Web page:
I can’t stomach the notion that I’m supposed to like something simply because it’s popular with other people, or has made a lot of money, or has been deemed “important.” Call me crazy, but I like things because I think they are good, and worthy – regardless of all those external factors. I can only think for myself, and offer my own opinion, backed by relevant evidence and explanations of my particular sensibilities.
Independent thought seems awfully undervalued in our society, in every arena from popular entertainment to politics. People usually label so they can easily dismiss. But intelligent discussion and debate shouldn’t be so scarce. Epithets such as “elitist” or “snob” get hurled by those who want to stifle thought – go ahead and look up those two words in the dictionary, then tell me if they don’t fit, say, Sarah Palin a whole lot better than anyone she’s used them against in an attempt to smear and discredit.
I may, at some point, post lists covering some of my own favorite movies, music, and TV shows (and perhaps even some broader survey results) – not to announce any of these choices as definitively “the best” or “the greatest,” but merely to provide a nudge for people to seek out work they may have accidentally overlooked, or assumed was not worth their time, or perhaps had never even heard of until now. All of this is intended to provoke further thought and discussion, not to close it off. I’ll forever be a tireless advocate of thinking for oneself, keeping an open mind, and seeking knowledge. (And I’m more than a little skeptical of anyone who isn’t.)
I recently experimented at a show I performed on, attempting a concept piece that required the audience to either get on board with what I was doing early, or not at all. And I don’t think anybody got on board. I’m hardly the world’s most seasoned or skilled performer, and my piece had shortcomings quite apart from the inherent risks of the material, but it provides a good excuse to post some clips of conceptual comedy routines that I really like, and to point out why I enjoy them so much (and why they’re so risky to perform).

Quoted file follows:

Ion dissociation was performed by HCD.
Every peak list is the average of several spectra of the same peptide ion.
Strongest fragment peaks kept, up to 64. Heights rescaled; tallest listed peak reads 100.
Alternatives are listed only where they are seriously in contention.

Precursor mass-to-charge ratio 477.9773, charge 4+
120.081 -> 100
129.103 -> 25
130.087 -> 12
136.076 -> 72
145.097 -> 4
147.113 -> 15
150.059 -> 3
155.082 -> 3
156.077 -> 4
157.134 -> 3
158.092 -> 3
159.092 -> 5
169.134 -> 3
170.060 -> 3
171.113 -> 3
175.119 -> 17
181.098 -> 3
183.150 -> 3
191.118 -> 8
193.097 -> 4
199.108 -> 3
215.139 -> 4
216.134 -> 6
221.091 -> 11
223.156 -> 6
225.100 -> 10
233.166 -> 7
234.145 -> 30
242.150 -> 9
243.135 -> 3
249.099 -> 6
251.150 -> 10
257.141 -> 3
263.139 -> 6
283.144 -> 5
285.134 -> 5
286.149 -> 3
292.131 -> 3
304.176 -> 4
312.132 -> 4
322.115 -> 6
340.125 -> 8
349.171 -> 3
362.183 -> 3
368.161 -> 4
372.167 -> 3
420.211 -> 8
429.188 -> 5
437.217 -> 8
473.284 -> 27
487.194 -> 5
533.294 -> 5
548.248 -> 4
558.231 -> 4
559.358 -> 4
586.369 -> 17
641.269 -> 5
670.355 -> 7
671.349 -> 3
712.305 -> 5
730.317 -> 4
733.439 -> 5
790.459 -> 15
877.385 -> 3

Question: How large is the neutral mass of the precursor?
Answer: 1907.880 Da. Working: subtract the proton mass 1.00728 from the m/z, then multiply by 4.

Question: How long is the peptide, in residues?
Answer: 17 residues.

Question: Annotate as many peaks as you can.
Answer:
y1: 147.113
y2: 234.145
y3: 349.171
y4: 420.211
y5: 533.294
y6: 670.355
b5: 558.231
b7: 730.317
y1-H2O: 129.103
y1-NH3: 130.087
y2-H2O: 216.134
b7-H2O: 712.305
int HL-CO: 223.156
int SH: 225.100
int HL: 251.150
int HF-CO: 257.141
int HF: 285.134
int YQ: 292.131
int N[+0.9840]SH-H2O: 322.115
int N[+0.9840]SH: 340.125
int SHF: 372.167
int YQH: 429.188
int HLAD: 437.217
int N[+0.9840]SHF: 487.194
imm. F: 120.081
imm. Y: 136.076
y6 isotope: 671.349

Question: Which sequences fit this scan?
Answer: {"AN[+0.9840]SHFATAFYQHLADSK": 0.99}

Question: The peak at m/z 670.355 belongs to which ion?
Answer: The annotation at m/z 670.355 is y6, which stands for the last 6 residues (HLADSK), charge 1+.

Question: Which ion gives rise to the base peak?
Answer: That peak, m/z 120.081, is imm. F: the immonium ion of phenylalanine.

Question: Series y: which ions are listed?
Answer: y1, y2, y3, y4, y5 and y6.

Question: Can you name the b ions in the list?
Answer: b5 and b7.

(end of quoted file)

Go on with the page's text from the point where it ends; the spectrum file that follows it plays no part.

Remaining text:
I like the unity of an entire performance piece centered around some sort of premise, rather than the scattershot, hit-or-miss approach of most standup routines. There’s rarely any forward momentum to a standup routine, and there’s frequently a lot of meandering, and awkward pauses, and failed punchlines. Conceptual comedy tends to feed off of the inherent awkwardness of a lone performer attempting to amuse and entertain an entire gathered audience. I like when an audience is forced to become actively engaged with the material being presented. I like when expectations are upended. And I don’t mind feeling uncomfortable as an audience member, or wondering if something is being done intentionally or not, so long as the end result is a performance that challenges me.
Andy Kaufman spent the bulk of his career pushing people’s buttons and testing the boundaries of acceptable behavior. Albert Brooks spent the early part of his career deconstructing familiar and beloved forms of entertainment, as well as the narcissism that often motivates performers to enter show business in the first place. Here are a couple of clips of each of them in action. (The only context really needed is for the Kaufman clip that I’m unable to embed and have to link out to – he had a popular recurring bit involving lip-syncing while a record played.) Consider yourself warned that these are not for all tastes, and some of them have a slow build.
I’m unable to embed this second Kaufman clip, but it’s well worth following the link over to YouTube to check it out: